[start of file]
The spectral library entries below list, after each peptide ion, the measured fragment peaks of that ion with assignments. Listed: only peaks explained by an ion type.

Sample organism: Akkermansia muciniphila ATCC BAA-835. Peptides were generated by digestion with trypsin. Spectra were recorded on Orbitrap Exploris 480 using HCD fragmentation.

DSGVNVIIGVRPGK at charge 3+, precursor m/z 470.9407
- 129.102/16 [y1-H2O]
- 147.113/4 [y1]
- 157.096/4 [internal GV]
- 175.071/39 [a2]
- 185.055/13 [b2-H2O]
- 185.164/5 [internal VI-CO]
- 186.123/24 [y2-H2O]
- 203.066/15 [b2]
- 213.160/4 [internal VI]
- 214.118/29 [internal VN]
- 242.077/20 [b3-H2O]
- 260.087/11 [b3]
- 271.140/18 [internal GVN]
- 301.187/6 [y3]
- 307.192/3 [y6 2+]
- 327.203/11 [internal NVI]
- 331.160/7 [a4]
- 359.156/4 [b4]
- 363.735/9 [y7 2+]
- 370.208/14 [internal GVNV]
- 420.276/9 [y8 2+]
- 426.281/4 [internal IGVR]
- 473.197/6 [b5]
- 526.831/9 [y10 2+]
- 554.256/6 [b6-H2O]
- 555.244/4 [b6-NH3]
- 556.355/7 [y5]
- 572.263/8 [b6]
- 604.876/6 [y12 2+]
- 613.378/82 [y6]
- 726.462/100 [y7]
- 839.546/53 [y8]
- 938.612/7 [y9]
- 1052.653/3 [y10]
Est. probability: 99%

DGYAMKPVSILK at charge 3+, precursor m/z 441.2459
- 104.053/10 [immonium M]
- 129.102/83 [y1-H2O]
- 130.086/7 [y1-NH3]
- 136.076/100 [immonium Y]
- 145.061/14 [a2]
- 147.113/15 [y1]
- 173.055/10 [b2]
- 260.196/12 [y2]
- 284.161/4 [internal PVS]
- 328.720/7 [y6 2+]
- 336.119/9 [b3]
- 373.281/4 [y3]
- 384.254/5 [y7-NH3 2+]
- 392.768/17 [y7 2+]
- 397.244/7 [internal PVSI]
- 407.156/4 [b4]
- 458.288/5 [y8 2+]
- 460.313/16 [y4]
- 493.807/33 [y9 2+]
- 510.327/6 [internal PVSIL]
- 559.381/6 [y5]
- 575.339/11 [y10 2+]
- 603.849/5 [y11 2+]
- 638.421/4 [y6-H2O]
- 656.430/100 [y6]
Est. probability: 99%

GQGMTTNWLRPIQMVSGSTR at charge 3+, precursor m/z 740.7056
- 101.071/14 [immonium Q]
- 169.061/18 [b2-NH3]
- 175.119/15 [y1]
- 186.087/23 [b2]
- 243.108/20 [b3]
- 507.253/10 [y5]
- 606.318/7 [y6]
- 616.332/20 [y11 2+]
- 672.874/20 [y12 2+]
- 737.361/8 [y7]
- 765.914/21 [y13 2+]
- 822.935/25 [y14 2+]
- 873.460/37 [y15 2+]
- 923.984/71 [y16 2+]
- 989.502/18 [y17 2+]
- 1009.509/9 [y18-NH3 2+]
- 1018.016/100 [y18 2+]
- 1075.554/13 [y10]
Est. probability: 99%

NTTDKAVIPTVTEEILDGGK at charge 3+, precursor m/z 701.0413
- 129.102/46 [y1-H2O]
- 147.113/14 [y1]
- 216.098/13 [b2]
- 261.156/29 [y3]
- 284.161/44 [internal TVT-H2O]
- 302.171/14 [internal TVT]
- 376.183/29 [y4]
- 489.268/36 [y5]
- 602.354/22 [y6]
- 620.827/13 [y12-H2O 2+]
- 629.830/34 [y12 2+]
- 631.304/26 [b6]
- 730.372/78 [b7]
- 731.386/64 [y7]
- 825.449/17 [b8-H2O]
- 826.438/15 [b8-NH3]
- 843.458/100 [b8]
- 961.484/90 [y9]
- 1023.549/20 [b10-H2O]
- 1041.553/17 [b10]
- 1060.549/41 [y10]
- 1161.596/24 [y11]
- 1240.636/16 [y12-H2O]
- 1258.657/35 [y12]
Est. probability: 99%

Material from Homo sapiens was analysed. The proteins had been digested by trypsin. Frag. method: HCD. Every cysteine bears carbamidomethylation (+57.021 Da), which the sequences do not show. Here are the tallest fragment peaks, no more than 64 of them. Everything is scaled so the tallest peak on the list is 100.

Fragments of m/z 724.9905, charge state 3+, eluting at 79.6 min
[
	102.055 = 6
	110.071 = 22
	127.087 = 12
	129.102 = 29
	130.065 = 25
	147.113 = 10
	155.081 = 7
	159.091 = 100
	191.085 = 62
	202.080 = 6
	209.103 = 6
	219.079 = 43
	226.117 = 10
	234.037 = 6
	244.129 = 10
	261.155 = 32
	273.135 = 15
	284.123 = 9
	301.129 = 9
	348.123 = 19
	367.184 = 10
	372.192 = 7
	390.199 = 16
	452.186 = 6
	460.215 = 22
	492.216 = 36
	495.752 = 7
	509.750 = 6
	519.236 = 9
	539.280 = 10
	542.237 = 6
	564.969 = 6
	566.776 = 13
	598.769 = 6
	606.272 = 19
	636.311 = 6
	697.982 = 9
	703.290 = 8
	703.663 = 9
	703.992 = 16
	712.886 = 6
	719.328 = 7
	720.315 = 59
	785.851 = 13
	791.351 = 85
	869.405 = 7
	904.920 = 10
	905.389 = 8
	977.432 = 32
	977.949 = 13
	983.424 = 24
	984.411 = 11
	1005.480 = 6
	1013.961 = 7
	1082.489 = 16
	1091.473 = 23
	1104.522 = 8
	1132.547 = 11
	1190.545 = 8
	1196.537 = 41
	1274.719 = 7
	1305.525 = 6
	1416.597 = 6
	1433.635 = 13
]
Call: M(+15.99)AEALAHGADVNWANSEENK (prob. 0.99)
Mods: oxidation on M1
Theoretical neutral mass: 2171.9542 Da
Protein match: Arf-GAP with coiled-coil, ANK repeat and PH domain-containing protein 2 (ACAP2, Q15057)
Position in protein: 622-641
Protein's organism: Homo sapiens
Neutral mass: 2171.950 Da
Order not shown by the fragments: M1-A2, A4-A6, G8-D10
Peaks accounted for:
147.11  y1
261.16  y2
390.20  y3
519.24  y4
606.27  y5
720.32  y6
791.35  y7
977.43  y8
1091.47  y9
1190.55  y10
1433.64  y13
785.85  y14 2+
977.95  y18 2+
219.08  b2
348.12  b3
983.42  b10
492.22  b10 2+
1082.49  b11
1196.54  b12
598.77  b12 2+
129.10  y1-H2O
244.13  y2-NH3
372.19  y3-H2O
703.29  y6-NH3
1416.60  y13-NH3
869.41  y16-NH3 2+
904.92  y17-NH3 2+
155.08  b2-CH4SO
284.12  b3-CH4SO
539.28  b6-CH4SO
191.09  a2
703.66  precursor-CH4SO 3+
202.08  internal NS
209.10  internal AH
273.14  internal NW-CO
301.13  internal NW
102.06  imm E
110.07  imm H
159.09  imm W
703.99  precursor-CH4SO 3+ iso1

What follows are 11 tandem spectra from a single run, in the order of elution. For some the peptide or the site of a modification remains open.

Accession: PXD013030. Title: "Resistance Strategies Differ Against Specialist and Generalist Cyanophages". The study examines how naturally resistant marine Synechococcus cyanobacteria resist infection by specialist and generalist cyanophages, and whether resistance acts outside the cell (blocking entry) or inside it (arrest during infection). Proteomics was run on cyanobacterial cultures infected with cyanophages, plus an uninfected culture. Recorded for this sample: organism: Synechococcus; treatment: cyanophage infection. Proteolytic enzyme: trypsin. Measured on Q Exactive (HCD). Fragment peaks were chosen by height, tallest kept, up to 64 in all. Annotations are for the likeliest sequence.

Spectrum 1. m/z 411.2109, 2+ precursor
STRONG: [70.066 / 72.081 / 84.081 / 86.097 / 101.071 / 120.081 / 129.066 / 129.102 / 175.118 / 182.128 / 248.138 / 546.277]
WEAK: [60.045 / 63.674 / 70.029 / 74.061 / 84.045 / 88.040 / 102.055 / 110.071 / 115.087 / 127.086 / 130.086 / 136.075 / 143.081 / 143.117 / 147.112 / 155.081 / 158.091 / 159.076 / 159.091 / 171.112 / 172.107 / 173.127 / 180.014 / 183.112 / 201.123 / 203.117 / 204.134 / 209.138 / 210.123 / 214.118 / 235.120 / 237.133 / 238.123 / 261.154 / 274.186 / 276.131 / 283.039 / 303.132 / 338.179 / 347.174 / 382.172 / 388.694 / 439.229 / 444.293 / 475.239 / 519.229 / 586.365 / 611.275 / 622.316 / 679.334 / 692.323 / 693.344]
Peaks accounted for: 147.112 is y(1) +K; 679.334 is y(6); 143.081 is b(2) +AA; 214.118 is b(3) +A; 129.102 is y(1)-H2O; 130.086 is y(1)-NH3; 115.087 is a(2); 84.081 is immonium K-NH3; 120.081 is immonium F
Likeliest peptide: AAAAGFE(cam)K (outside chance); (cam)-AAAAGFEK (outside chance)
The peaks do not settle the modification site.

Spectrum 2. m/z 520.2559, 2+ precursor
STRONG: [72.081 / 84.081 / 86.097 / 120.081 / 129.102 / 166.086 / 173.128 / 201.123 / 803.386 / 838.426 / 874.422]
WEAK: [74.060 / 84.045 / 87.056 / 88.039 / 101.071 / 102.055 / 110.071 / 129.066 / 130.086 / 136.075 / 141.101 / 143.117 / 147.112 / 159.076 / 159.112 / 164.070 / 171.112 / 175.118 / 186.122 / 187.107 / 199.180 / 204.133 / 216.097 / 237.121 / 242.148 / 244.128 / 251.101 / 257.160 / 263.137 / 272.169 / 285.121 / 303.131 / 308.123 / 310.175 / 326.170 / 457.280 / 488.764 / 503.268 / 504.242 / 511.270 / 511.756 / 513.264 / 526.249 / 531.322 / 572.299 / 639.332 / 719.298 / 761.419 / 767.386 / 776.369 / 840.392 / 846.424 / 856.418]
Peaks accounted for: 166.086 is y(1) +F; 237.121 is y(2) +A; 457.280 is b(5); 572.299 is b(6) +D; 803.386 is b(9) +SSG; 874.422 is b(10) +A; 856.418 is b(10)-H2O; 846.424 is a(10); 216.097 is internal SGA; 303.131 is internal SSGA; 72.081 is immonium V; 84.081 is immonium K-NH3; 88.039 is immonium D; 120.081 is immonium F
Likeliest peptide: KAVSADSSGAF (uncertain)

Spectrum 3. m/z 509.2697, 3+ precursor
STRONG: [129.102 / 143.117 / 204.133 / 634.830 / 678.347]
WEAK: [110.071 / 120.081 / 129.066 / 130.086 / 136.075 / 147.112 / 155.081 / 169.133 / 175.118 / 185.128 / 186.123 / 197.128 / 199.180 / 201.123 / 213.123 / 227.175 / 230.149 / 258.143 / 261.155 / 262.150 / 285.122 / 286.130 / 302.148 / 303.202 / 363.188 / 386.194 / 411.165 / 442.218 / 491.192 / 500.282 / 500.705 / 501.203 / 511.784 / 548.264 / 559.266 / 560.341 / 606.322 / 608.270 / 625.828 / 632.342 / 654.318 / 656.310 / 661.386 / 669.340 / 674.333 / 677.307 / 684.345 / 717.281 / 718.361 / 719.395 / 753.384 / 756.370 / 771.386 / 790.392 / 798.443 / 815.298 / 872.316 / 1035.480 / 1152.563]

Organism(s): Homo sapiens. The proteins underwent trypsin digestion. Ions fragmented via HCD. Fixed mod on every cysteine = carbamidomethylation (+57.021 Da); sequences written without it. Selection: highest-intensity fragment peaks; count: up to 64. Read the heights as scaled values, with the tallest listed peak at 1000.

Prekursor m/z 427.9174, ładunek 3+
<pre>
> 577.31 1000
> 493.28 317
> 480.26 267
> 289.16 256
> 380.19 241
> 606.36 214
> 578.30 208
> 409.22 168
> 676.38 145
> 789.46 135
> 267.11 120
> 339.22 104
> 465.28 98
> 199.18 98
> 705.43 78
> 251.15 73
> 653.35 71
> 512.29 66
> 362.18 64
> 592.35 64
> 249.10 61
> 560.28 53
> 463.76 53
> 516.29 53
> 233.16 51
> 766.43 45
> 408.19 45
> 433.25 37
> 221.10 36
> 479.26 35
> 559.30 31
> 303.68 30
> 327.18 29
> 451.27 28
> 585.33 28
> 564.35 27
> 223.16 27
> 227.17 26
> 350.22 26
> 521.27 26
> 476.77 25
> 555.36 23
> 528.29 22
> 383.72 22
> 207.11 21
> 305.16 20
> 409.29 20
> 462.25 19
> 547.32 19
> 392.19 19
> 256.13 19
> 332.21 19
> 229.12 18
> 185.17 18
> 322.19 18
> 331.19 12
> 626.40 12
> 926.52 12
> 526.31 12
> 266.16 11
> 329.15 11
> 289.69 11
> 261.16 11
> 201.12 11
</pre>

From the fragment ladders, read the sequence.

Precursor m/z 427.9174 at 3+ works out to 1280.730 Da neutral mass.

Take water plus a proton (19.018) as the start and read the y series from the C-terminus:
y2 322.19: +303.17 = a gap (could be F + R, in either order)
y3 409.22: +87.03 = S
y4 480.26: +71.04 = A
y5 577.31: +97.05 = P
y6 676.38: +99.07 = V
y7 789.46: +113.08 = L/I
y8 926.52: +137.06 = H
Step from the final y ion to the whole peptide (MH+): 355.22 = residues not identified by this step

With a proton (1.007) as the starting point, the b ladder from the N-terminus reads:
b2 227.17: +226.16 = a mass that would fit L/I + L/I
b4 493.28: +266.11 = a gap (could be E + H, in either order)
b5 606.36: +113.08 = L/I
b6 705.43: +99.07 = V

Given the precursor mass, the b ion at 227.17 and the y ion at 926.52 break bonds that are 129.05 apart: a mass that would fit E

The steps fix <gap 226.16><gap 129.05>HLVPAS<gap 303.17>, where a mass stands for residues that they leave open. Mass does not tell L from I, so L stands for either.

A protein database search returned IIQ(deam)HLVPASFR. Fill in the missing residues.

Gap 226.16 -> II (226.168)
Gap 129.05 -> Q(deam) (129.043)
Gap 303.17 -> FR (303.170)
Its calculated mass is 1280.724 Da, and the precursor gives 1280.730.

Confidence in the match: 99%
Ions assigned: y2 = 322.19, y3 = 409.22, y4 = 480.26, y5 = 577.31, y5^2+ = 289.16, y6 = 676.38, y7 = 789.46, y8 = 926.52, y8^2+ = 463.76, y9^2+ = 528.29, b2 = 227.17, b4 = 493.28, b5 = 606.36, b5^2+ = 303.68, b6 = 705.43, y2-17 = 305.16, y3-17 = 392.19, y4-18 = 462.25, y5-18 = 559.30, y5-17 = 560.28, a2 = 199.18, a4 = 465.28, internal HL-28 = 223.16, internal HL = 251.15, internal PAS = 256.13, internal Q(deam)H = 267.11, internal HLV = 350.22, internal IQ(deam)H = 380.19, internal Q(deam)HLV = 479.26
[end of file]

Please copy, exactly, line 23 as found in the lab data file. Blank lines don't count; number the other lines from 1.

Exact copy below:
- 370.208/14 [internal GVNV]